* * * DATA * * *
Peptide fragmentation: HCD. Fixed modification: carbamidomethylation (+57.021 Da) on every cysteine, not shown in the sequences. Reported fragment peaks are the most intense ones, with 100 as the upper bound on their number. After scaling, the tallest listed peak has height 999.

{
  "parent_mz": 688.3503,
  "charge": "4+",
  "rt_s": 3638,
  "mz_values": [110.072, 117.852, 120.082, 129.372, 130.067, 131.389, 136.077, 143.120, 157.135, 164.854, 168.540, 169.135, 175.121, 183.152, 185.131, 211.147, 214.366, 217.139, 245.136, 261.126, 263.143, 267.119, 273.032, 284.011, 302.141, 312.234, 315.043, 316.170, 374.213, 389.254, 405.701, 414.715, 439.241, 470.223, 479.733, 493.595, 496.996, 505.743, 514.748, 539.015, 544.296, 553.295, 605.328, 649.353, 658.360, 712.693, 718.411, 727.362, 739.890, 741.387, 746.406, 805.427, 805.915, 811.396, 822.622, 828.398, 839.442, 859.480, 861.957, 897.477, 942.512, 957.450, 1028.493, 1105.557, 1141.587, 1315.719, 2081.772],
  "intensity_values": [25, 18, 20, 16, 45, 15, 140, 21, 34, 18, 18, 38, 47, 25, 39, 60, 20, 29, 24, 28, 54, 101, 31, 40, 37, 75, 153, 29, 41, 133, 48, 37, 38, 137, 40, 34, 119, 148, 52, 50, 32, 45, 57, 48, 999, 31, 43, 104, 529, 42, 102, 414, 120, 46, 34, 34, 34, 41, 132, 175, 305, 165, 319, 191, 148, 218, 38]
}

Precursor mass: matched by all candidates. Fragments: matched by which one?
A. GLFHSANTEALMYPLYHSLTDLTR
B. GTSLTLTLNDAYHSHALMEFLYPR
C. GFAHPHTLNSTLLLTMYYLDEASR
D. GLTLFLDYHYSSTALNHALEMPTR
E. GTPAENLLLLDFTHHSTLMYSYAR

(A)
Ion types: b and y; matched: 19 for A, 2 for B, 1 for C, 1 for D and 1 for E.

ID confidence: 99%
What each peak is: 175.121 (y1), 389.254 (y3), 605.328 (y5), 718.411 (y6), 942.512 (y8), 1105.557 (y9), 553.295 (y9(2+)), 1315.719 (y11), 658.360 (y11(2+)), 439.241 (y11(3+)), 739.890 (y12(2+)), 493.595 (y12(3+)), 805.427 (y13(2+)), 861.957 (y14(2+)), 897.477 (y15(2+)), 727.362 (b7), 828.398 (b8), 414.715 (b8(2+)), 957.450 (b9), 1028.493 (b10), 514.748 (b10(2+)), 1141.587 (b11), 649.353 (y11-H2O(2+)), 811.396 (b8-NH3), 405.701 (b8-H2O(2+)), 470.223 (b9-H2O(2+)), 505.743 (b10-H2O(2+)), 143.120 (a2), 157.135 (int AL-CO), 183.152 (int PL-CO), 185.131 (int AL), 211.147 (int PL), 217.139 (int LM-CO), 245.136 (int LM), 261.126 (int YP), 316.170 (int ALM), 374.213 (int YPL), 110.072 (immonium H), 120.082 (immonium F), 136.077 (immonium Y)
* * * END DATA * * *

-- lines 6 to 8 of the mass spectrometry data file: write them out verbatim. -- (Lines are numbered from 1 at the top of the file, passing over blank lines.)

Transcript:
  "mz_values": [110.072, 117.852, 120.082, 129.372, 130.067, 131.389, 136.077, 143.120, 157.135, 164.854, 168.540, 169.135, 175.121, 183.152, 185.131, 211.147, 214.366, 217.139, 245.136, 261.126, 263.143, 267.119, 273.032, 284.011, 302.141, 312.234, 315.043, 316.170, 374.213, 389.254, 405.701, 414.715, 439.241, 470.223, 479.733, 493.595, 496.996, 505.743, 514.748, 539.015, 544.296, 553.295, 605.328, 649.353, 658.360, 712.693, 718.411, 727.362, 739.890, 741.387, 746.406, 805.427, 805.915, 811.396, 822.622, 828.398, 839.442, 859.480, 861.957, 897.477, 942.512, 957.450, 1028.493, 1105.557, 1141.587, 1315.719, 2081.772],
  "intensity_values": [25, 18, 20, 16, 45, 15, 140, 21, 34, 18, 18, 38, 47, 25, 39, 60, 20, 29, 24, 28, 54, 101, 31, 40, 37, 75, 153, 29, 41, 133, 48, 37, 38, 137, 40, 34, 119, 148, 52, 50, 32, 45, 57, 48, 999, 31, 43, 104, 529, 42, 102, 414, 120, 46, 34, 34, 34, 41, 132, 175, 305, 165, 319, 191, 148, 218, 38]
}